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Stalking Vol 2: The Bridge of Reason


When that time came, we entered a winding, tree- lined driveway that paralleled the banks of
a private lake, ending at a ranchero style home half-buried in a hillside. The interior furnishings
tastefully matched its exterior design with modern functionality, if not quite overt opulence.
We talked to the preacher for half an hour, before we went back to the church to set up for
his sermon. This is when I discovered some of my expectations had been wrong; I had thought
his flock would be desperate and miserable people. Though obviously poor, they treated us with
a casual respect, did not intrude on each other's privacy or ours, and viewed life in black and
white terms. Literally.
When we asked, they said they attended church because they were raised to do so, and
though there was a significant difference in lifestyles between God's mouthpiece and their
mouths, this was an understandable demonstration of what the nearness to God could do for you.
That the congregation paid for the preacher's lifestyle made perfect sense to them, as did the
pomp and circumstance of the Vatican make sense for Catholics living in barrios.
When we were alone, I asked our reporter, Gavin Hewitt, if he understood where the
blockage in their reasoning might be, to which he said that wealth was not a criterion for
evaluating the value of one's life. However, he agreed that illiteracy, filth, and hunger, would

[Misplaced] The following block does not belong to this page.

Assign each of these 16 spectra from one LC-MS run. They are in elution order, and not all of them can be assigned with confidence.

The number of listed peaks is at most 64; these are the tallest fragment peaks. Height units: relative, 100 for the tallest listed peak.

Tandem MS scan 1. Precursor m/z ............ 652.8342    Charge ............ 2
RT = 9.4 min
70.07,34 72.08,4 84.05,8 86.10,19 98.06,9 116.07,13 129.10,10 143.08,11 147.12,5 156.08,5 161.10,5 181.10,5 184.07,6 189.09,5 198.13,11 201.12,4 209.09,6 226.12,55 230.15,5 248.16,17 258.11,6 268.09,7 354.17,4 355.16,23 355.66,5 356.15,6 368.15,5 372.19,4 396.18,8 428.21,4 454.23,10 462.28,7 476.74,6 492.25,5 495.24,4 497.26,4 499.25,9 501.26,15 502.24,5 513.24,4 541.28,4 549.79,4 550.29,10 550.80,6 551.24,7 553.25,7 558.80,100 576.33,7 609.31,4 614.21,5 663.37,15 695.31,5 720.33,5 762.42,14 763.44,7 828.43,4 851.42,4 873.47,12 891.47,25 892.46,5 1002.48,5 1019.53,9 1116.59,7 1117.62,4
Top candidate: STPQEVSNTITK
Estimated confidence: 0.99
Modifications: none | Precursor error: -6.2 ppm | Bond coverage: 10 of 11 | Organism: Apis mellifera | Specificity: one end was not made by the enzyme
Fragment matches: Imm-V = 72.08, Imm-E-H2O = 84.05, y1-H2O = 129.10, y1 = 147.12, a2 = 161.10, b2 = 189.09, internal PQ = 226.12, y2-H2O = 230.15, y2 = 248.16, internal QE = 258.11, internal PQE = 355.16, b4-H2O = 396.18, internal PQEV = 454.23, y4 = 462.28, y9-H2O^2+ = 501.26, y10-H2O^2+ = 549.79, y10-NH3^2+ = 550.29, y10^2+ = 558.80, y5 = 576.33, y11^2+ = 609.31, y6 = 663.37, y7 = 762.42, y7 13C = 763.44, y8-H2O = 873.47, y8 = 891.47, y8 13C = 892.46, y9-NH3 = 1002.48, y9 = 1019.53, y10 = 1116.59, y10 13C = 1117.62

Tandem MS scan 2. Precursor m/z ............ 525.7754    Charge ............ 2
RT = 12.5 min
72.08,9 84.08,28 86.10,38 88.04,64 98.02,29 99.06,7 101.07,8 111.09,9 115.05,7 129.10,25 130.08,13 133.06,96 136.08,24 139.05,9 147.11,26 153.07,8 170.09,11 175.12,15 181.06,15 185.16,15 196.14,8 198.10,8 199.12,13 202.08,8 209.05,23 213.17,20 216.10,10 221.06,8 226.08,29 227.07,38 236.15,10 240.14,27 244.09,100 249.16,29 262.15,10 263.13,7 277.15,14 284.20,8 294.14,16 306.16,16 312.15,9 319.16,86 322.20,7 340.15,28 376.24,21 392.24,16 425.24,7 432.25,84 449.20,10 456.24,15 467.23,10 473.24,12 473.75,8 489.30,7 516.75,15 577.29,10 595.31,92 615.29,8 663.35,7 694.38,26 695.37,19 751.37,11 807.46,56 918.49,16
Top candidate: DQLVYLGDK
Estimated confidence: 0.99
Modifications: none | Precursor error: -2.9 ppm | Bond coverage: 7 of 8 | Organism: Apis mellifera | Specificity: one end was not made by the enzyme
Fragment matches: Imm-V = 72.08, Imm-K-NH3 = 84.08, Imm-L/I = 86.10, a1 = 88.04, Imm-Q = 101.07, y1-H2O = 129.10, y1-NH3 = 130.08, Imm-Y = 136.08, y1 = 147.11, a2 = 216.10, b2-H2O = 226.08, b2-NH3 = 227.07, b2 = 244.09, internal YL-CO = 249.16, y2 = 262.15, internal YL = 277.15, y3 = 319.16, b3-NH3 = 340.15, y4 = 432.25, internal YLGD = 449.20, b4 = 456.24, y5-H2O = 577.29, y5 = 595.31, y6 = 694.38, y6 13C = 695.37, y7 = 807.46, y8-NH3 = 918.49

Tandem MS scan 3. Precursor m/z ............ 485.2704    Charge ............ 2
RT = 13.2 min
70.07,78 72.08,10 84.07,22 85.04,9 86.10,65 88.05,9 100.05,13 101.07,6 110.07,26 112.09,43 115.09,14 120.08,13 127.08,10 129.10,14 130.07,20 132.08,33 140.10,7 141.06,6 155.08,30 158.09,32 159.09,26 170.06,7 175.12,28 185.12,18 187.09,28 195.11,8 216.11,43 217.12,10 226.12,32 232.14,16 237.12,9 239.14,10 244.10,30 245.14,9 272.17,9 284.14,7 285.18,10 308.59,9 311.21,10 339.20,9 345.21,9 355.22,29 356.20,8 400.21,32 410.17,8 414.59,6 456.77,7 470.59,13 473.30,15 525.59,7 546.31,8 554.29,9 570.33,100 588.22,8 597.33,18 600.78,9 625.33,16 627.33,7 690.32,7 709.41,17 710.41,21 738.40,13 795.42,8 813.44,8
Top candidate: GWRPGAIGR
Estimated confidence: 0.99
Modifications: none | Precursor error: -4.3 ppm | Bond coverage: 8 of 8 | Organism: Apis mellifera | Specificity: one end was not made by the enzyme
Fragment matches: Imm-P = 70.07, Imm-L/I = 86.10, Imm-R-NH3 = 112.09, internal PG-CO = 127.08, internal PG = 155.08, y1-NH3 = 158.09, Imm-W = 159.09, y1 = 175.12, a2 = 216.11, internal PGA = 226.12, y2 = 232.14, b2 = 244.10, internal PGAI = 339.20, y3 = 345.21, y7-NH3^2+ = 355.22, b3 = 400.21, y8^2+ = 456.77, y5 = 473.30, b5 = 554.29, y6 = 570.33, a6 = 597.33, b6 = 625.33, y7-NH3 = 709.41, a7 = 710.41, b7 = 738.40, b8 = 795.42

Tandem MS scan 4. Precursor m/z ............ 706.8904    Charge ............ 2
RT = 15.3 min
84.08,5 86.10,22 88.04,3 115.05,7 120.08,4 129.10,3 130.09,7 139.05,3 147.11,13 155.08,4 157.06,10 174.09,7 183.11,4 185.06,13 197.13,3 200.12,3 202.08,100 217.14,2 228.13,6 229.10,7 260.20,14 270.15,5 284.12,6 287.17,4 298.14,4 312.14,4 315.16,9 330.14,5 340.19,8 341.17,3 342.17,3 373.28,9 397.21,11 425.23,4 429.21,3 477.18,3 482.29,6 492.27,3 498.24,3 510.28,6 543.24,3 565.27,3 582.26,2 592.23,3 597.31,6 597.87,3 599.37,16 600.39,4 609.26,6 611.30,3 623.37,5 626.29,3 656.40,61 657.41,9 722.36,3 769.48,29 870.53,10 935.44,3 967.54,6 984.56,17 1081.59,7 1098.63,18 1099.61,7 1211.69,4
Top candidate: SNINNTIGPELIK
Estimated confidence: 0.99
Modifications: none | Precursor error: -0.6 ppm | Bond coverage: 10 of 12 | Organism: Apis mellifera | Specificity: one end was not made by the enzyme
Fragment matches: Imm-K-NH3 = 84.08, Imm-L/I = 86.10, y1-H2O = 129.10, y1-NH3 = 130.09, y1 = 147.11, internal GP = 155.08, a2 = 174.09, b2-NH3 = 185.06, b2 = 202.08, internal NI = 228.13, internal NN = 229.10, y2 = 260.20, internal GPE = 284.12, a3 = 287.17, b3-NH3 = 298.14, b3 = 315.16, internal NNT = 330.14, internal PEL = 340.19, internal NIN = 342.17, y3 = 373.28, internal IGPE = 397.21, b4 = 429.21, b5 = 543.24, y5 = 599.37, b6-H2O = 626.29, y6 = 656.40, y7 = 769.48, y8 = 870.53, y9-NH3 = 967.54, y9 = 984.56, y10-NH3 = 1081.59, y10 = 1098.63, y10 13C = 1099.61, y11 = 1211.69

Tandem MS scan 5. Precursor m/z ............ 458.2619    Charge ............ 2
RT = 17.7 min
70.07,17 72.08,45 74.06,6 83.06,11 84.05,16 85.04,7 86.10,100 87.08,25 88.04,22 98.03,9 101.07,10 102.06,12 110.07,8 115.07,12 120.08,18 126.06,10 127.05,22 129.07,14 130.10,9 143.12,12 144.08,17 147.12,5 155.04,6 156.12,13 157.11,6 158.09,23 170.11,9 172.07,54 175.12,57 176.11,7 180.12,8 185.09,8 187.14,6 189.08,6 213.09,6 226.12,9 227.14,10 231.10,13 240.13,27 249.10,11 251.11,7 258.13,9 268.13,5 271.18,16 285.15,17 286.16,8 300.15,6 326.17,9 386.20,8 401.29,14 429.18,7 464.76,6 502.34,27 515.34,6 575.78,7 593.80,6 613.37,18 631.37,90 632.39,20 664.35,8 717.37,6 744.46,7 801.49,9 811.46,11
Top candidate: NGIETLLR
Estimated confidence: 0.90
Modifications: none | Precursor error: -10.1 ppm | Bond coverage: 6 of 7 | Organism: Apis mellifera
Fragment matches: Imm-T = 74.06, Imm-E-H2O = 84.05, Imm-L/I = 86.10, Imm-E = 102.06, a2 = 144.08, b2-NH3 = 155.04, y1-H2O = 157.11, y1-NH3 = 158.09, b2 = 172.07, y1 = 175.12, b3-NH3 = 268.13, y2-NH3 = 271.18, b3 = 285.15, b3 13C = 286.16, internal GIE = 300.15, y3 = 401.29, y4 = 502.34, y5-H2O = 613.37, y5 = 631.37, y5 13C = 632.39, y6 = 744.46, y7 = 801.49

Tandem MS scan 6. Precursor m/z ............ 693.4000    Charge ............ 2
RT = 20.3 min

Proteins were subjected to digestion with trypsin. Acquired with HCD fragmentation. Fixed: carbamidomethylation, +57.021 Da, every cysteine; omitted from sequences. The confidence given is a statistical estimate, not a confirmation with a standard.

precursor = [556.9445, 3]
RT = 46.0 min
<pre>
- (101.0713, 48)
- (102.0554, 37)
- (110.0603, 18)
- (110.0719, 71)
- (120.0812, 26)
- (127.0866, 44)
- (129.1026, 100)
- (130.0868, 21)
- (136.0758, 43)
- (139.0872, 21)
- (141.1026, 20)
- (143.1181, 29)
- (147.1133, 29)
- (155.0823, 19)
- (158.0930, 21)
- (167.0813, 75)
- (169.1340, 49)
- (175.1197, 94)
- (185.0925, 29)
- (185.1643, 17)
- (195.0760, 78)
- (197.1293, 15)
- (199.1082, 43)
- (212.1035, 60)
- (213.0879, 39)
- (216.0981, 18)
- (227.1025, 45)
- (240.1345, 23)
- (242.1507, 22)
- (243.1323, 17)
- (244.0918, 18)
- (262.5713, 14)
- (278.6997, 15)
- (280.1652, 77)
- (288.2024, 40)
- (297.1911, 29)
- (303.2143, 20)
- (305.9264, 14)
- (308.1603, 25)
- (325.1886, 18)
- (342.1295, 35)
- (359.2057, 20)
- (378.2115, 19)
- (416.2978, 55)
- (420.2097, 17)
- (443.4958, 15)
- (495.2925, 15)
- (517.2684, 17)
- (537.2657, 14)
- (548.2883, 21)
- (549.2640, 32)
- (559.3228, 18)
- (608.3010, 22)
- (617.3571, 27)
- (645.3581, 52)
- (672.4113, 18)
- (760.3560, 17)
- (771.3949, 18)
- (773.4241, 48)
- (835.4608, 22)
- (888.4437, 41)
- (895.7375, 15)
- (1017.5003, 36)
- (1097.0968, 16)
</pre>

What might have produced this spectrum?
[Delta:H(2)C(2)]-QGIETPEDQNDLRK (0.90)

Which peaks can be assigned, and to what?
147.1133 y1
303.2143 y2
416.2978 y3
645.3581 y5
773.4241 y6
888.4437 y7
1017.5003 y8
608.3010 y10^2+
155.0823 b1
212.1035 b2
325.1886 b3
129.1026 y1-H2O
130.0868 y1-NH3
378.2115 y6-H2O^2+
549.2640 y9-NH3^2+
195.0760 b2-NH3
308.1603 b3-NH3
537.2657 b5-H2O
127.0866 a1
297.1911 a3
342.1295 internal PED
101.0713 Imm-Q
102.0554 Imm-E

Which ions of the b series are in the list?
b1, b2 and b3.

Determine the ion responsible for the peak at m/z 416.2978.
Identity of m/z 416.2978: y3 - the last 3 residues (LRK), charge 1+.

likely diminish the quality of it. Noncommittally (BBC) British to the core…
We decided to shoot additional footage of the people at play, to balance our story visually,
when we learned that a couple of "the boys were ‘goin coon huntin."
The scene was straight off a Hollywood lot: The first pickup truck to arrive was a faded red,
ancient Ford with round, dented fenders, and battered body. The owner, dressed in baggy denim
overalls, was gangly thin, but I could tell I wouldn’t have done well arm- wrestling him.
He was casual but deliberate, treating his hound with a rough affection that did not
undermine his manhood, before setting the dog loose to sniff a tree and pee. Then he called him
back, " Bleeewww ... Bleeewww-boy. Git heeauh!"
Jerking his head toward another open-back pick-up turning off the road, he said to us with a
nod, "Cuzin comin yonder."
The second truck and its occupant came from the same library of cliché stock shots—used
and tattered. The mandatory deer antler gun rack mounted over the rear window bore a well
cared for shotgun, as had the first man's vehicle. The hound was a clone of the first animal.
Gavin went to chat with him, as the man reached the back of the truck: he treated his animal
with a manly, rough affection before setting the dog loose to sniff and pee on a tree—the same
tree. Then he called him back. "Bleewww.... Bleeww-boy. Git heeauh!"
Blue number one proved to be a wanderer, and required some attention, whereas Blue
number two was conscientious and quick to respond. As a result, the soundtrack made little sense
as "Blues" could be heard every few seconds, followed by different commands from two sources.
The explanation of the full church, and the minister’s private estate, resonated with every
command—absolute conformity.
With his fiery sermon on tape, and interviews from members of his congregation safely in
the can, it was time to leave; we went to the rectory to thank the preacher for his cooperation.
Unexpectedly, he ushered us into a room where he all-but forced us into a row of four chairs,
which had been set up for the specific purpose of catching us when he stood so close that we had
to back into them, or ask him to slow dance.
Up close, he was even better than we had on tape—a riveting soul-saver, sans spittle, fully
in command of our personal space. Flanked by his honor guard of three dark-suited lay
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